Lamar W. Hankins :
METRO | Some questions for Texas Attorney General Ken Paxton

Where do you draw the line on accommodating the religious beliefs of public officials?

Texas Attorney General Ken Paxton at February 18, 2015 press conference. Photo by Erich Schlegel / Getty Images.

By Lamar W. Hankins | The Rag Blog | June 30, 2015

SAN MARCOS — In his official opinion as the Texas Attorney General, Ken Paxton summarized his conclusions about the duty of certain public officials to issue same-sex marriage licenses if they have sincerely held religious beliefs against same-sex marriage:

County clerks and their employees retain religious freedoms that may provide accommodation of their religious objections to issuing same-sex marriage licenses. Justices of the peace and judges also may claim that the government forcing them to conduct same-sex wedding ceremonies over their religious objections, particularly when other authorized individuals have no objection to conducting such ceremonies, is not the least restrictive means of furthering any compelling governmental interest in ensuring that such ceremonies occur. Importantly, the strength of any particular religious-accommodation claim depends on the particular facts of each case.

These conclusions give rise to questions about the duties of various other government officials in Texas who may have religious objections to the behaviors of some Texans.

  1. May a judge refuse to hear a divorce petition from a same-sex couple based on the judge’s sincerely held religious beliefs?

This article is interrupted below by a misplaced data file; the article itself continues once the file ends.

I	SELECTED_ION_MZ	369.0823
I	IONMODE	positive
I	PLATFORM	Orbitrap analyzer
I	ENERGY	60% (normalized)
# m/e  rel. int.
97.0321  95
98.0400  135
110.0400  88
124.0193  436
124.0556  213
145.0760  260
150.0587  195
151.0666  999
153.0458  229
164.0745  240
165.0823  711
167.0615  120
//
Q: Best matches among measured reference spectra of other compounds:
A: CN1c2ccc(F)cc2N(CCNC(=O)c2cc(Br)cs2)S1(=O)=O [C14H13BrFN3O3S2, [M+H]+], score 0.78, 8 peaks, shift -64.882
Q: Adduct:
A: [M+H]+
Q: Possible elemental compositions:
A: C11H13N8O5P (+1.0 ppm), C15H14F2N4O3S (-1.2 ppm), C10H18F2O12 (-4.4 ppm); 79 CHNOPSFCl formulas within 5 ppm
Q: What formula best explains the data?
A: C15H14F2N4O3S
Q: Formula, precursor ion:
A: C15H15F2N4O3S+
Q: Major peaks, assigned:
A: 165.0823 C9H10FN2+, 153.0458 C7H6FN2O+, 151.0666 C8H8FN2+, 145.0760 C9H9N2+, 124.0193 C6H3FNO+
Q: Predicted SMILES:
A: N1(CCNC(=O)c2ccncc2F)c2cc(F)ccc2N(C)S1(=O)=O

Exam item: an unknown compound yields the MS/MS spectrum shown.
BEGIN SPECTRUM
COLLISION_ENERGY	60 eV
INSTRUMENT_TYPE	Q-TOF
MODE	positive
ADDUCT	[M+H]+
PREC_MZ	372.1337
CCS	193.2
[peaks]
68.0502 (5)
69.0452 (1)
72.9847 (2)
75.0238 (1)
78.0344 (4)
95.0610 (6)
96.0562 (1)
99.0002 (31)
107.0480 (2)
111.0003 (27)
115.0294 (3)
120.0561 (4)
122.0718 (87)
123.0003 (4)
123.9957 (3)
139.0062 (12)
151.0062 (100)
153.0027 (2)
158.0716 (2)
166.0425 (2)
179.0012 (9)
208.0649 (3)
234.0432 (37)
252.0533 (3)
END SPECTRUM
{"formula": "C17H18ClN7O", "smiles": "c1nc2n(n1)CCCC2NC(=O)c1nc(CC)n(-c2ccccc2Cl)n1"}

2. If a same-sex couple wishes to register a boat and motor with the Texas Parks and Wildlife Department (TPWD) in keeping with Texas statutes requiring such registration, may a TPWD clerk refuse to process the application for registration because of that clerk’s sincerely held religious beliefs opposing same-sex marriage?
  3. May a registrar for deaths in Texas refuse to process a death certificate for someone who has committed suicide if suicide offends that official’s sincerely held religious beliefs?
  4. May a judge refuse to hear a divorce petition from a heterosexual couple based on the judge’s sincerely held religious beliefs opposing divorce?
  5. May an official with the Texas Medical Board refuse to issue a medical license to a doctor who has performed an abortion in another state or refuse to renew a medical license for a doctor who has previously performed abortions in Texas based on that official’s sincerely held religious beliefs opposing abortion?
  6. May an official with the Texas State Board of Pharmacy refuse to renew a pharmacist’s license to a pharmacist who has filled prescriptions for birth control pills based on that official’s sincerely held religious beliefs opposing contraception?
  7. May an official with the Texas State Board of Pharmacy refuse to renew a pharmacist’s license for a pharmacist who has filled prescriptions for emergency contraception when a person has had unprotected sexual relations based on that official’s sincerely held religious beliefs opposing contraception and abortion?

I’m sure the reader gets the gist of my problem with Attorney General Paxton’s opinion on the right of county clerks and their assistants to refuse to carry out their sworn duties based on their sincerely-held religious beliefs. Certainly, there must be many other situations where sincerely held religious beliefs could come into play. A public official may object to providing service to persons who are Muslim, atheist, Mormon, Scientologist, or some other group considered a cult.

Are we now going to have massive disruptions of government functioning because of the sincerely held religious beliefs of government officials and employees who wish to have their religious beliefs accommodated? Where will Attorney General Paxton draw the line?

Read more articles by Lamar W. Hankins on The Rag Blog.

[Rag Blog columnist Lamar W. Hankins, a former San Marcos, Texas, City Attorney, also blogs at Texas Freethought Journal. This article © Texas Freethought Journal, Lamar W. Hankins.]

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